Learning the ropes

PUBLISHED : Sunday, 18 December, 2011, 12:00am
UPDATED : Sunday, 18 December, 2011, 12:00am


Jim Skiera, executive director of the International Society of Arboriculture (ISA), is craning his neck to see a climber high up in a tree. The climber scampers across the canopy, ringing small bells tied to the branches, all part of a tree-climbing competition that has brought together Hong Kong's small climbing and arborist community.

'It's unusual for arborists and climbers to get together like this,' Skiera says, pointing out that only a few of the competitors work as arborists. 'There are United States ISA chapters that have been around for years and I've never seen them host an event like this.'

While some of Hong Kong's tree climbers do it for sport, others, such as Choi So-man, see little distinction between working with trees and climbing them for pleasure. Choi began climbing trees in 2007 after she read an article about arboriculture. Soon, Choi, in her 30s, quit her job and enrolled in courses to qualify as a tree risk assessor.

Choi and I have agreed to meet at a grove of eucalyptus trees in Nam Sang Wai, from where Shenzhen and the Guangdong border are visible in the distance. We climb a tree and make ourselves comfortable before Choi begins to tell her story.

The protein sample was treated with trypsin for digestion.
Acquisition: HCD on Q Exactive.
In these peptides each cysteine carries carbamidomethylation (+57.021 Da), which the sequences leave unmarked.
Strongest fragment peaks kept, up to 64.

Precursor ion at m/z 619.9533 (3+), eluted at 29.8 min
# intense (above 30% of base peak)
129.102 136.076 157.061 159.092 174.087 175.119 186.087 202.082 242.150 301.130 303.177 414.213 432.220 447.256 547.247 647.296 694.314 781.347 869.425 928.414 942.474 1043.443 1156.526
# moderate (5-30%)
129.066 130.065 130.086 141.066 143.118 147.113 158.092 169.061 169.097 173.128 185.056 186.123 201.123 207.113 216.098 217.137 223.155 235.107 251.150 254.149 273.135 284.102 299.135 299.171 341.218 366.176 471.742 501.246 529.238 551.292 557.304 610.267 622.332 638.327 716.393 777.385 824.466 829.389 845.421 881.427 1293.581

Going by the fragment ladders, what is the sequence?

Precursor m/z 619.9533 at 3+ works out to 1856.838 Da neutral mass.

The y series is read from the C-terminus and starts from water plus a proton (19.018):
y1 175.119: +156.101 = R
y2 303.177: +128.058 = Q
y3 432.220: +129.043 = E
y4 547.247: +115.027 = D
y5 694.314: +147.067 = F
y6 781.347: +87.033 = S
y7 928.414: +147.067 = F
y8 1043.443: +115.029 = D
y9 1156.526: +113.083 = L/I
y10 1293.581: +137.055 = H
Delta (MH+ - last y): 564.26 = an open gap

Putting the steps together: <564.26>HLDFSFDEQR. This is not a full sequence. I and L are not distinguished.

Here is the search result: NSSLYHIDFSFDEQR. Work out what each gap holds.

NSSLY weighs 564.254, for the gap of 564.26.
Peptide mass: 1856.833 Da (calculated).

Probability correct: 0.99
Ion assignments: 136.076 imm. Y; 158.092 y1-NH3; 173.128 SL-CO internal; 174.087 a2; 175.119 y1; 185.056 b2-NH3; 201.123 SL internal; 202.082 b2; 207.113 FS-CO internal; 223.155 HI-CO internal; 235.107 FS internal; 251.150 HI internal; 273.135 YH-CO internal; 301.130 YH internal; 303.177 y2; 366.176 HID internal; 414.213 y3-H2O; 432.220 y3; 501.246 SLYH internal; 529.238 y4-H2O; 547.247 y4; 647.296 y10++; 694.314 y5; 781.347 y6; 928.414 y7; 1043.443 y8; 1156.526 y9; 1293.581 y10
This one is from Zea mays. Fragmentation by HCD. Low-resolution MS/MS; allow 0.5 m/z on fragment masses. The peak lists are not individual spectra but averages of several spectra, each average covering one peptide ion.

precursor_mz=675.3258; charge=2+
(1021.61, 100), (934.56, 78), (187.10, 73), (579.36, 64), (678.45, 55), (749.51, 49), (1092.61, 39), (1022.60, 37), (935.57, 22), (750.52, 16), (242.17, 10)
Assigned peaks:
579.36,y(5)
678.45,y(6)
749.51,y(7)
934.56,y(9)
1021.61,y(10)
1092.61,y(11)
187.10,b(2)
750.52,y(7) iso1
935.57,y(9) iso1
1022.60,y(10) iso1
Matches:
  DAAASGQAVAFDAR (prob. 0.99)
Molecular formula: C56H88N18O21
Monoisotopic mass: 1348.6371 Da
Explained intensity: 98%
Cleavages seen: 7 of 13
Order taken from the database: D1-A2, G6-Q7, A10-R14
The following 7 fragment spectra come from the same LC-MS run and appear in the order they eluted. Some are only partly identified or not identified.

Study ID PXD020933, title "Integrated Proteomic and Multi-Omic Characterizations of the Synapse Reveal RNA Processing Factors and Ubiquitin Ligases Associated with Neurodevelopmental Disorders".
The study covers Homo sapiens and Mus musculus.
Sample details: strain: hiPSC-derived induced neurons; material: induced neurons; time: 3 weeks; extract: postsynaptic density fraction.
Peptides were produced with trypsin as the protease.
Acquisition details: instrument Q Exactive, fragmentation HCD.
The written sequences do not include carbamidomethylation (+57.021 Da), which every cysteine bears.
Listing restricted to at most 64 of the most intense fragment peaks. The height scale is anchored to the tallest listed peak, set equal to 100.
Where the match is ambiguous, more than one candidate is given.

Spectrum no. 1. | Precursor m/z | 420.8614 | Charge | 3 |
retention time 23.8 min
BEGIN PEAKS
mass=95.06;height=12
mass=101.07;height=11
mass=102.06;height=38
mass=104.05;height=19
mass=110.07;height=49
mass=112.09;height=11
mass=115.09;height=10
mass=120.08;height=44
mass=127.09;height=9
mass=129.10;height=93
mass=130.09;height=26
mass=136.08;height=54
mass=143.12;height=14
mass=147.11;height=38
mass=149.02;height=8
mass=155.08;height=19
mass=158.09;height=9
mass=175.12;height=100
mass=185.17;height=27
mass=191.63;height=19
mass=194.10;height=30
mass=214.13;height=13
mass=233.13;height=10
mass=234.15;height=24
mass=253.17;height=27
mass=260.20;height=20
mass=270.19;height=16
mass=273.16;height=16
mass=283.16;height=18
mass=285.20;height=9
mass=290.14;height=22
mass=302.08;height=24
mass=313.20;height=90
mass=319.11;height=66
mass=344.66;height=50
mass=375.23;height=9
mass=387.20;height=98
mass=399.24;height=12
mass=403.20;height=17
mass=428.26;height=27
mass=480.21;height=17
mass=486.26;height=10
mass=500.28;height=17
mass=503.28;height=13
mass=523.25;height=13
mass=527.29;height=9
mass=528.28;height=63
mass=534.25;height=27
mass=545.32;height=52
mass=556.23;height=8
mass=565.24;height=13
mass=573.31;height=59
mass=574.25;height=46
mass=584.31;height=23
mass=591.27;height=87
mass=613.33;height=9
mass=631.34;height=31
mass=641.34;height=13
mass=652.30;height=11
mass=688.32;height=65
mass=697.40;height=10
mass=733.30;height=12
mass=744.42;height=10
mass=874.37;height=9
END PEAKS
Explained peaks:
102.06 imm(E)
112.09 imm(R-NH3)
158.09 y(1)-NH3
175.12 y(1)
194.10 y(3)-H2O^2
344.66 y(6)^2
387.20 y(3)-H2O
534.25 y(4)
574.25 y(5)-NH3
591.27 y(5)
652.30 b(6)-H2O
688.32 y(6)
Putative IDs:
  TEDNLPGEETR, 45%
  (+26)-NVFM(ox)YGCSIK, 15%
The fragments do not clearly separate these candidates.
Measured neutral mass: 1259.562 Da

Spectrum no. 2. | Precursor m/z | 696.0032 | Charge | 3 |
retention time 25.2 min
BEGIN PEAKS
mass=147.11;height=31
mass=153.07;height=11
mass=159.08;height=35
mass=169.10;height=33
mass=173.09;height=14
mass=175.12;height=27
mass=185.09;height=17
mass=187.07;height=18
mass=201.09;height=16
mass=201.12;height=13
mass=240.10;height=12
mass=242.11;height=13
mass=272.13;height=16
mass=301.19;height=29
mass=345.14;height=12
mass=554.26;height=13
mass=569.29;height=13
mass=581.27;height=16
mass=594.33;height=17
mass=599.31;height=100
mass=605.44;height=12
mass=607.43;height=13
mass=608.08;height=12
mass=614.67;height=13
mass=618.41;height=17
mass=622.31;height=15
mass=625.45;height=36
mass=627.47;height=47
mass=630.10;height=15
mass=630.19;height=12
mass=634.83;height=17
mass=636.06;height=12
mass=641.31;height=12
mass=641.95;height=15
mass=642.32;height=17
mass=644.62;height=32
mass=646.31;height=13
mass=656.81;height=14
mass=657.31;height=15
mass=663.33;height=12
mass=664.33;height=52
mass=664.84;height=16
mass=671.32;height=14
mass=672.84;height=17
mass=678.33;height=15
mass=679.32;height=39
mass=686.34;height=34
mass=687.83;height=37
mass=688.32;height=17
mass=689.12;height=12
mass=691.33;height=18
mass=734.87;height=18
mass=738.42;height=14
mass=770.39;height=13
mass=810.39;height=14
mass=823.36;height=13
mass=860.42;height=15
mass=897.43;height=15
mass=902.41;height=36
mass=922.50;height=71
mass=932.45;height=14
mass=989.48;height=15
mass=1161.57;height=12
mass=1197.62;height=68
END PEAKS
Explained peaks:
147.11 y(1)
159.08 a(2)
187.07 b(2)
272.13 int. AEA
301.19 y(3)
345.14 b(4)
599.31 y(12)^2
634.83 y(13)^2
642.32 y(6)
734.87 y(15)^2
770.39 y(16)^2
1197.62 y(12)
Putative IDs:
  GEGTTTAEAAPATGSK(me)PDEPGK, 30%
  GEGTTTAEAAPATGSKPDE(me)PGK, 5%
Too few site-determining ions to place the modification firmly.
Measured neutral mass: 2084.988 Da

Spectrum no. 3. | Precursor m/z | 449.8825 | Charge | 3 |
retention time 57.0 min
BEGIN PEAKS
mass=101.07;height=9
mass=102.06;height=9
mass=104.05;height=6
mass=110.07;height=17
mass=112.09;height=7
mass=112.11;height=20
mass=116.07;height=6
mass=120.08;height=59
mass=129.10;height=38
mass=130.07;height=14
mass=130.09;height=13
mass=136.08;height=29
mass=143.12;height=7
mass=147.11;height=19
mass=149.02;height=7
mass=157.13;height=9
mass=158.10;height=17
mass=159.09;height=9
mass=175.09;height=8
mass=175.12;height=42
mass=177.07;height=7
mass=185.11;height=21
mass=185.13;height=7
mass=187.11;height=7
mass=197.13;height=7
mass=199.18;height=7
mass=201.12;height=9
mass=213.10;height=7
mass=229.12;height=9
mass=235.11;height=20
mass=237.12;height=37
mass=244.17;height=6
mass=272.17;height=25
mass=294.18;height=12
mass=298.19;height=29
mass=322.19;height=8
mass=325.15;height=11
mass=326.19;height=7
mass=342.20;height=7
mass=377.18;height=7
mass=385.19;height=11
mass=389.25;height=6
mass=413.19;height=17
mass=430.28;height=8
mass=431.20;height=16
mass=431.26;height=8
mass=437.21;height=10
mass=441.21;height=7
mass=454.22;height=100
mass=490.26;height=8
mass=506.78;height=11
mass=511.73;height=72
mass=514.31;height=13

'I loved trees when I was younger, but I didn't climb them,' Choi says, echoing the popular view in Hong Kong that trees are to be admired from the ground, not from within the canopy. 'When I found out there were people climbing them in Hong Kong I thought it was wonderful and I wanted to join.'

Choi climbs three or four times a week, either for work or play. 'I feel free when I'm in a tree,' she says. She has been quietly humming and singing to herself since our climb began, stopping only to let a spider run across her hand. 'You hear the insects, the wind in the leaves. I sometimes just climb to the top and sit and enjoy it.'

She has tried, without much luck, to convince friends to join her in the branches, and she concludes that most Hongkongers 'don't have enough muscles' to do the sport. Many men are intimidated by her passion.

'They say, 'Oh, you're so dark and your skin is not good.' I don't care though,' Choi says, a touch of defiance in her voice. 'When I started I got big blisters on my hands. When my blisters healed, I'd go climbing again and get fresh ones.'

A basic set of climbing equipment, including harness, ropes and boots, costs about HK$8,000, putting the sport within reach for many of Hong Kong's adrenaline junkies. A recent climbing competition, held at Sammy Au Wing-sum's Sheung Shui property on November 19 and 20, attracted 37 competitors, more than last year but fewer than the organisers had hoped for. The sport is slowly growing in popularity, and there's even a school team, run by Fung Kai No1 Secondary School.

It is the mix of physical sport and spiritual connection that attracts most climbers.

For Kelvin Chan Kwok-hin, it was a chance to have a career that suited his restless nature. He was fresh out of university and searching for work when he discovered his love of trees.

'It's a special place. No one else goes here,' Chan says of his workplace.

'Most of my friends think it's dangerous, but many of them also think it's cool,' Chan says. ''You climb trees all day? Cool!' And yes, the girls think it's cool, too.'